Shaffer got her chance, along with a long stream of fans lining the Jaffa stage and winding out into the aisles. Nash came all the way from Florida to give her the opportunity.
"It's a lot more intimate," said Nash, now 53. "I'll spend hour with the fans tonight instead of walking into an arena and seeing a couple of people for two seconds, doing my show and going to the next town. Because of the amount of DVDs the WWE has put out in the last few years, a lot of 6-, 7-, 8-year-old kids know who you are and are happy to see you."
The fans aren't the only ones. Most of the wrestlers on cards like Saturday's are young athletes cutting their teeth and hoping to one day be where Nash and Duggan have been over the last 25 years or so.
"I love being in front of a crowd and to be part of the same roster with guys I watched as a kid. It's surreal. To be part of something like that, you'll travel from anyway," BTW champion Flex Armstrong, who traveled from Boston, said. "When people like that are willing to open up and take you under their wing, that's a great feeling. It's a privilege to talk to people one-on-one like Bret Hart and Kevin Nash."
Working with the legends has other benefits. Nash still has strong connections with WWE and has passed along names of performers who have impressed him; a couple of them even have gotten developmental deals -- essentially the Class AAA minor league of what people watch on television Mondays and Fridays.
"This gives me a chance to see people who maybe wouldn't be seen. If I see a diamond in the rough, I bring it to their attention," Nash said. "It's nice if I can help a guy."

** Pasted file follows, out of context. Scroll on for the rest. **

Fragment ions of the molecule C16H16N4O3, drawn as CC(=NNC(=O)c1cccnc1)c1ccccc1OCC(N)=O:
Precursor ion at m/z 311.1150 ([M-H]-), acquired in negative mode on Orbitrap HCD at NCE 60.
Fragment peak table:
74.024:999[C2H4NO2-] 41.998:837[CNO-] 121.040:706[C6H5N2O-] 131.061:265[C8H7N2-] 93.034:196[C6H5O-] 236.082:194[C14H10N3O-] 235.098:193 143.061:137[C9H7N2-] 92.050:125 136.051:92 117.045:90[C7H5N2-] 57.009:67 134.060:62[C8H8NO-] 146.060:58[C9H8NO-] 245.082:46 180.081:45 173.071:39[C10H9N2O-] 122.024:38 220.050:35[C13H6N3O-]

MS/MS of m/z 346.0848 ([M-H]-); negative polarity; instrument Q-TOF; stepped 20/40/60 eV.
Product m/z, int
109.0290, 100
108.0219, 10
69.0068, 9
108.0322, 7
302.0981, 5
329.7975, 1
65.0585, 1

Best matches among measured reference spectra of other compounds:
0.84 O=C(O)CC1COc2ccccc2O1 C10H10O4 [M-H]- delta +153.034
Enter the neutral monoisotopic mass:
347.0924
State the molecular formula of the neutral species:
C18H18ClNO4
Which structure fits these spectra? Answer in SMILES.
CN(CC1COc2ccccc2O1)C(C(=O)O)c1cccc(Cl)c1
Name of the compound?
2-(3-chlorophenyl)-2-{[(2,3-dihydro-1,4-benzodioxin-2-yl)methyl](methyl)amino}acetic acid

There is a commercial side to events like this. The wrestlers sold autographs and photos for $10-20. T-shirts, DVDs and toys also were on the market.
"It's the way I pay my bills. It's my business," Duggan said. "I have one daughter in college and another in high school."
Cards like Saturdays are a throw-back to the times when Duggan, after having his NFL career ended by a knee injury, would put 3,000 miles per week on to his odometer driving from Thibodeaux, La. to Tulsa, Okla. -- "We weren't like a sports team; we were like a rock and roll band," Duggan said. Nash came in when the system was changing. His first match was on television in front of 9,000 people.
"I never did independent shows. I never got to see this side of it. I'm doing things backward at the end of my career," Nash said.
Hastings' Gail Boring, who used to work for long-time Altoona promoter Gene Dargan, brought Nash and Duggan a jacket to sign. Nash seemed touched by the fans and the chance to work at a place like the Jaffa Shrine.
"There's not many buildings like this left. There's not many guys from our era left. It's like an old-time wrestling building. When I got into the business, this was the kind of buildings we ran," Nash said.
"For me, to wrestled [Friday night], drive 100 miles, get up, drive 195 miles, then turn around and drive that again to catch a flight is a lot to ask for an old war horse. I just thank God I can still do it."